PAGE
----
Seeing patients more often can lead to successful weight loss. The clinician, commercial weight-loss group, dietician or nurse practitioner should see the patient about 14 times throughout the first 6 months, according to the presentation. This can be achieved through apps, phone calls and online meetings.

PAGE BREAK

Although diets provide different approaches to weight loss, most of the diets that moderately reduce caloric intake are the same, but the main issue is adherence, Foreyt said.

Behavioral strategies can help patients adhere to their diet, including self-monitoring, stimulus control, stress management and social support, he said.

Self-monitoring includes the patient keeping a food diary, even though it is only a good independent variable. Patients often underreport their calories and overreport their exercise. Evidence shows that self-monitoring strategies are necessary, even if they are not always sufficient, he said.

“It’s a way to raise awareness of what your patient is eating, and that’s why you do it,” Foreyt said. “A monitoring system is to observe, record and feed back. The feedback can be fat, grams, calories, food groups or point systems.”

In data from the Look AHEAD study published in Obesity in 2014, patients kept a food diary for 2 weeks, and after 1 year, those who wrote more words had significantly greater weight loss compared with those who did not write as much.

Identifying triggers that cause binge eating, night eating or other nonadherent strategies can help control environmental stimuli, according to the presentation.

Nonadherence is also linked to stress, tension, anxiety, loneliness, depression, anger and boredom.

“All of these interact with eating too much or underexercising, so setting realistic goals, starting with that first 10 pounds, focusing on small changes make all the difference in the world,” Foreyt said.

Some examples of cognitive restructuring to aid in relieving stress include meditation, physical activity and progressive relaxation.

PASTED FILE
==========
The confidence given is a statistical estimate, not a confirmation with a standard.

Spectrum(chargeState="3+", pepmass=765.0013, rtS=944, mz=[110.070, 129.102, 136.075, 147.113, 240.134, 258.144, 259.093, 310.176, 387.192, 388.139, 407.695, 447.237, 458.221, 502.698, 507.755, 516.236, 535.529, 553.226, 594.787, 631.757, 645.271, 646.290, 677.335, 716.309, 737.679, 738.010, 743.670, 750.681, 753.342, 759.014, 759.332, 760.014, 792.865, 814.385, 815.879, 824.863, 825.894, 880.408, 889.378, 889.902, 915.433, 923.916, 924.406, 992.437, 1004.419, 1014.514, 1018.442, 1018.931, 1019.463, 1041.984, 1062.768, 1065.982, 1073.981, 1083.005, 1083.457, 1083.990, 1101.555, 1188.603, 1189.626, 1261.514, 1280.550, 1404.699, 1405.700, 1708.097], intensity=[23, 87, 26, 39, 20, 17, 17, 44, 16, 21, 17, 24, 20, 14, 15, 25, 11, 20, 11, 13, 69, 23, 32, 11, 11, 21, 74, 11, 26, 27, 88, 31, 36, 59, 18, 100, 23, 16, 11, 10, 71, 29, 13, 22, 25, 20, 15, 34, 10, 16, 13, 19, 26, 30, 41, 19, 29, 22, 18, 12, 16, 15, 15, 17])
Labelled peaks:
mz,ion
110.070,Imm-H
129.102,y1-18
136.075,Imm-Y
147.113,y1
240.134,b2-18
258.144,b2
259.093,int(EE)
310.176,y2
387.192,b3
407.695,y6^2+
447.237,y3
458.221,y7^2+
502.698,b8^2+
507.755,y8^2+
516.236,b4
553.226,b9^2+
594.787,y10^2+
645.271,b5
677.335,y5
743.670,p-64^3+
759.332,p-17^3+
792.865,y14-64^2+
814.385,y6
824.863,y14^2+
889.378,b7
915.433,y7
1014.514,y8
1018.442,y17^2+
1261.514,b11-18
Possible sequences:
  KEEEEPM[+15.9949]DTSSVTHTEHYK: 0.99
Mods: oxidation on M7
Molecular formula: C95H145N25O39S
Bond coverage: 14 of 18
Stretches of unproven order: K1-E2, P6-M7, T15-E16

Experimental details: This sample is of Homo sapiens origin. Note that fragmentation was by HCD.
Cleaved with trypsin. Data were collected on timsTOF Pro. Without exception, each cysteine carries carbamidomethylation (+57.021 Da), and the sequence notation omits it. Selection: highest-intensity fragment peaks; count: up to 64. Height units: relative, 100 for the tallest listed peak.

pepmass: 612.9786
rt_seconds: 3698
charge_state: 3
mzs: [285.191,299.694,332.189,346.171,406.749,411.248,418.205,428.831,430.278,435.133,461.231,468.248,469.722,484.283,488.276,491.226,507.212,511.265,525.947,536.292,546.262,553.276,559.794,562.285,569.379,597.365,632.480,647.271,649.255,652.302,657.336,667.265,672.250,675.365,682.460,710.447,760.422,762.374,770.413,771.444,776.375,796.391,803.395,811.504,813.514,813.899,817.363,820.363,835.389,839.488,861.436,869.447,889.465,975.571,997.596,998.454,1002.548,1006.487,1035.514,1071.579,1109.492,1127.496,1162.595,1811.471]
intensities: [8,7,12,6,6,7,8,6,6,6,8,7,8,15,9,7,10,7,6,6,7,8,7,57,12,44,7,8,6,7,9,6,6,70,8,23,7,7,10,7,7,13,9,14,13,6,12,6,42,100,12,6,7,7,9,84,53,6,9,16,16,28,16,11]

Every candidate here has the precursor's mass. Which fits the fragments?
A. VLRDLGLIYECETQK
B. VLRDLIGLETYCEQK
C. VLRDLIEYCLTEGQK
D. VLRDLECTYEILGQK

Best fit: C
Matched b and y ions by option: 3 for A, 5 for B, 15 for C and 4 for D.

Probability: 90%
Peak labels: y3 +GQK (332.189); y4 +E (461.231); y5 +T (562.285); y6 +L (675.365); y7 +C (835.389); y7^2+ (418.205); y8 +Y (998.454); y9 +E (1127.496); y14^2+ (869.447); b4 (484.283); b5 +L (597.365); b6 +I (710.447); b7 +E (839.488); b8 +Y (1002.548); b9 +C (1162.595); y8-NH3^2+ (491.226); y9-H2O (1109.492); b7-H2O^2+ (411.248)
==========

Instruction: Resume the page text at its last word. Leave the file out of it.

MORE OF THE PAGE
Social support systems are critical and can include health care professionals, 10-step weight loss programs, family members, peers and commercial groups, he said.

Significant factors in the first year of weight loss in patients from the Look AHEAD study published in Obesity in 2009 included physical activity, treatment attendance and meal replacements. Patients in the highest quartile of weekly physical activity lost 11.9% of their weight, and those in the lowest quartile lost 4.4%. Those in the highest quartile of meal replacements had 11% weight loss vs. 6% for the lowest quartile. Patients in the highest quartile of scheduled visits had a 11% weight reduction vs. 4.6% for those in the lowest quartile. Weight loss was maintained after 10 years.

In a Finnish diabetes prevention trial published in The New England Journal of Medicine in 2001, researchers found that the risk for diabetes was reduced by 58% in patients with impaired glucose intolerance who received individualized counseling on lifestyle changes vs. the control group.

“Focus on health, energy, fitness, well-being and functional definitions,” Foreyt said. “My success factor with a patient is the ability for my patient to play on the floor with their kids or their grandkids or walk up a flight of stairs without being out of breath. These are functional changes, and that improves with small changes in weight.” – by Darlene Dobkowski

References:

Ard JD.

de Jesus JM.

Foreyt JP. Cardiometabolic Disorders: Diet Quality, Quantity and Beyond. All presented at: Cardiometabolic Health Conference; Oct. 4-7, 2017; Boston.

Disclosure: Ard, de Jesus and Foreyt report no relevant financial disclosures.